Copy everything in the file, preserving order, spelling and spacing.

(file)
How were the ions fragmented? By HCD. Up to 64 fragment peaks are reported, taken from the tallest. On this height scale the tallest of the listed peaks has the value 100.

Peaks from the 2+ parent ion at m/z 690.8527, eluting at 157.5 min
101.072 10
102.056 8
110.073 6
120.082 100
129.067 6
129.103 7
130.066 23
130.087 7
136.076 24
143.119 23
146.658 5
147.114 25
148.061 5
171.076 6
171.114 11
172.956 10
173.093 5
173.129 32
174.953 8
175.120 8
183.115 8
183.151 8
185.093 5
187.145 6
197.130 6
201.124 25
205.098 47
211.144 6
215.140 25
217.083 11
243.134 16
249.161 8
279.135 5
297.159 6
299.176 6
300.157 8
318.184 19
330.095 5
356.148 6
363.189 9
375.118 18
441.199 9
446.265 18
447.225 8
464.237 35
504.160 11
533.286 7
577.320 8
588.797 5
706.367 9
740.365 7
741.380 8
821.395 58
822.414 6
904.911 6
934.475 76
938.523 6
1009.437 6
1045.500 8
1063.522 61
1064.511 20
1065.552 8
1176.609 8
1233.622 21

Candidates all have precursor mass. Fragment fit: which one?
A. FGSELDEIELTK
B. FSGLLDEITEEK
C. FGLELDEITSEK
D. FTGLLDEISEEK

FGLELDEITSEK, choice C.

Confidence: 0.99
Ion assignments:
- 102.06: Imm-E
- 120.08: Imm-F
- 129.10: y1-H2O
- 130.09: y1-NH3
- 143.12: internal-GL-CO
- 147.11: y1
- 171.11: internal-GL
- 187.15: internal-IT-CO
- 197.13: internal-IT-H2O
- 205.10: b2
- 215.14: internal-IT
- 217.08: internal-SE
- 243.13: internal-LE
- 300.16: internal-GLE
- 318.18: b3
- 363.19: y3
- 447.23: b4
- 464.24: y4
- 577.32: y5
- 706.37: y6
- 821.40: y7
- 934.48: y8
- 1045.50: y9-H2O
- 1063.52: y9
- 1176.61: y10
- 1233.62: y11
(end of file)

How were the ions fragmented? By HCD. Up to 64 fragment peaks are reported, taken from the tallest. On this height scale the tallest of the listed peaks has the value 100.

Peaks from the 2+ parent ion at m/z 690.8527, eluting at 157.5 min
101.072 10
102.056 8
110.073 6
120.082 100
129.067 6
129.103 7
130.066 23
130.087 7
136.076 24
143.119 23
146.658 5
147.114 25
148.061 5
171.076 6
171.114 11
172.956 10
173.093 5
173.129 32
174.953 8
175.120 8
183.115 8
183.151 8
185.093 5
187.145 6
197.130 6
201.124 25
205.098 47
211.144 6
215.140 25
217.083 11
243.134 16
249.161 8
279.135 5
297.159 6
299.176 6
300.157 8
318.184 19
330.095 5
356.148 6
363.189 9
375.118 18
441.199 9
446.265 18
447.225 8
464.237 35
504.160 11
533.286 7
577.320 8
588.797 5
706.367 9
740.365 7
741.380 8
821.395 58
822.414 6
904.911 6
934.475 76
938.523 6
1009.437 6
1045.500 8
1063.522 61
1064.511 20
1065.552 8
1176.609 8
1233.622 21

Candidates all have precursor mass. Fragment fit: which one?
A. FGSELDEIELTK
B. FSGLLDEITEEK
C. FGLELDEITSEK
D. FTGLLDEISEEK

FGLELDEITSEK, choice C.

Confidence: 0.99
Ion assignments:
- 102.06: Imm-E
- 120.08: Imm-F
- 129.10: y1-H2O
- 130.09: y1-NH3
- 143.12: internal-GL-CO
- 147.11: y1
- 171.11: internal-GL
- 187.15: internal-IT-CO
- 197.13: internal-IT-H2O
- 205.10: b2
- 215.14: internal-IT
- 217.08: internal-SE
- 243.13: internal-LE
- 300.16: internal-GLE
- 318.18: b3
- 363.19: y3
- 447.23: b4
- 464.24: y4
- 577.32: y5
- 706.37: y6
- 821.40: y7
- 934.48: y8
- 1045.50: y9-H2O
- 1063.52: y9
- 1176.61: y10
- 1233.62: y11